This past weekend, tired of being housebound in 100+° heat, I suggested to Liz that we take a day trip to Superior. Superior is 2,888 feet elevation. Apache Junction is 1,722 – and that 1,000 feet make a difference.
The cloud cover added to the cooling effect of the elevation, and it was pleasant all day as we walked the streets of Superior, and stopped into the Silver King Smokehouse and Saloon. Best pulled pork this side of the valley!
There are some galleries that we always stop at. If I had money, I would be walking out every time with another piece of artwork by a local artist.
Superior, AZ. It is summer in Arizona. The snowbirds have migrated back home, it is too hot to hike. Being housebound is not my idea of fun. I needed to fill the gas tank on my truck, and fuel in Superior is cheaper than here in the valley. Gas is $5.69 a gallon here, in Superior it is $4.99. Road trip.
Superior is an old mining town seeing a renaissance of sorts. A day trip was in order. We strolled the main street, visited the art galleries and antique shops, and made the requisite stop at the Silver King Smokehouse. Best pulled pork in the area!
Recent rains and the cloud cover reduced the temperatures to the high 90’s F. Of course, since we were in the area we had to pay a visit to the old whore, Mattie Earp. Mattie was Wyatt Earp’s common law wife. She moved to Superior and lived there for the rest of her life.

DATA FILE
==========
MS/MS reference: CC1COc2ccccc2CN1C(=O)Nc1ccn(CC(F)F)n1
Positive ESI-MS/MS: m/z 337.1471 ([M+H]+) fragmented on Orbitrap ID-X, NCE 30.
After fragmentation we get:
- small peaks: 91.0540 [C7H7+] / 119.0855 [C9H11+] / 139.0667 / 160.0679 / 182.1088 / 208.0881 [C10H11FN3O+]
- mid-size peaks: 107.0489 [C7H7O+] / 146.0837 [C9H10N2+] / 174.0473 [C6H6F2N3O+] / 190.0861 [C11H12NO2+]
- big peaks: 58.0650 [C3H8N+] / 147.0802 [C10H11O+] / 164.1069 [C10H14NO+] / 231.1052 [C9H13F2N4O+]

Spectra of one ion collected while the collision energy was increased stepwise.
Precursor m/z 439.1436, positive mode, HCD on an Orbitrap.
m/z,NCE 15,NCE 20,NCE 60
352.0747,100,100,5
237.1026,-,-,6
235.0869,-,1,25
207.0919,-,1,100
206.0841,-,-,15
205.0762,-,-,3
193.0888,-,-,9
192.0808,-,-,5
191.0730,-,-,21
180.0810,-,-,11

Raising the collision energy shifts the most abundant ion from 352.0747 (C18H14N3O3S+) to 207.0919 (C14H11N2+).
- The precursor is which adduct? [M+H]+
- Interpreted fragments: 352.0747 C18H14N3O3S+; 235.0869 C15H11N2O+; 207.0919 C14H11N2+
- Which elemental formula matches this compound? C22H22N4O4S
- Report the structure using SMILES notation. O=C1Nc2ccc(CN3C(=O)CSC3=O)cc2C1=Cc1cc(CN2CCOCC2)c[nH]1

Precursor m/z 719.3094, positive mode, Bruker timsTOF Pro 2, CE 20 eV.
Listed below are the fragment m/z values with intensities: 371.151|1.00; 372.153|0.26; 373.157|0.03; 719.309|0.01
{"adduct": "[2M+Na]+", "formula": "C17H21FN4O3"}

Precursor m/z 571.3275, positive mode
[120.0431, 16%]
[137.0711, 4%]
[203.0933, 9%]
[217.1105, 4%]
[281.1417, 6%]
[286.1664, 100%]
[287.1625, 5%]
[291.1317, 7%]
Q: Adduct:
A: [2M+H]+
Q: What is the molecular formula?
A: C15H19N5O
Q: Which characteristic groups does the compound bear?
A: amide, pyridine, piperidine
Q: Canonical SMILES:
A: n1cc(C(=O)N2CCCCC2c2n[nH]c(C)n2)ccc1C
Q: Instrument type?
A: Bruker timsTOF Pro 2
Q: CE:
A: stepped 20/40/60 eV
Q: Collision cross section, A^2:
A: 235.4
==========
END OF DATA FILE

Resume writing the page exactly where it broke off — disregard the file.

The historic Pinal Cemetery is not easy to find. The Earp’s family regularly travel to AZ from CA to maintain her memorial near the entrance of the cemetery. She is not actually buried in that spot, they moved the grave marker because vandals were desecrating the actual gravesite.
Almost all of the gravesites had coins on or near the markers. Most of the markers in this cemetery are rocks painted white. Most of the graves had pennies, a mark that you visited the grave. There were some pesos, along with the other U.S. coins. Nickels, dimes and quarters have significance if the dead was a service member. Otherwise they are a symbol of respect.
If the dead was a service member, then a penny means you visited the grave but have no relationship with the deceased. A nickel means you trained in boot camp together. A dime means you served together. A quarter means you were with the deceased when they died.
In Latin American countries, coins are simply a symbol of respect. Coins are cheaper than flowers or wreaths. On the site of a trio of children that all died in the same year, ages 14 to less than a year, toys are left.
If you see a coin on a grave, leave it. The coins are collected by the caretakers to help pay for maintenance.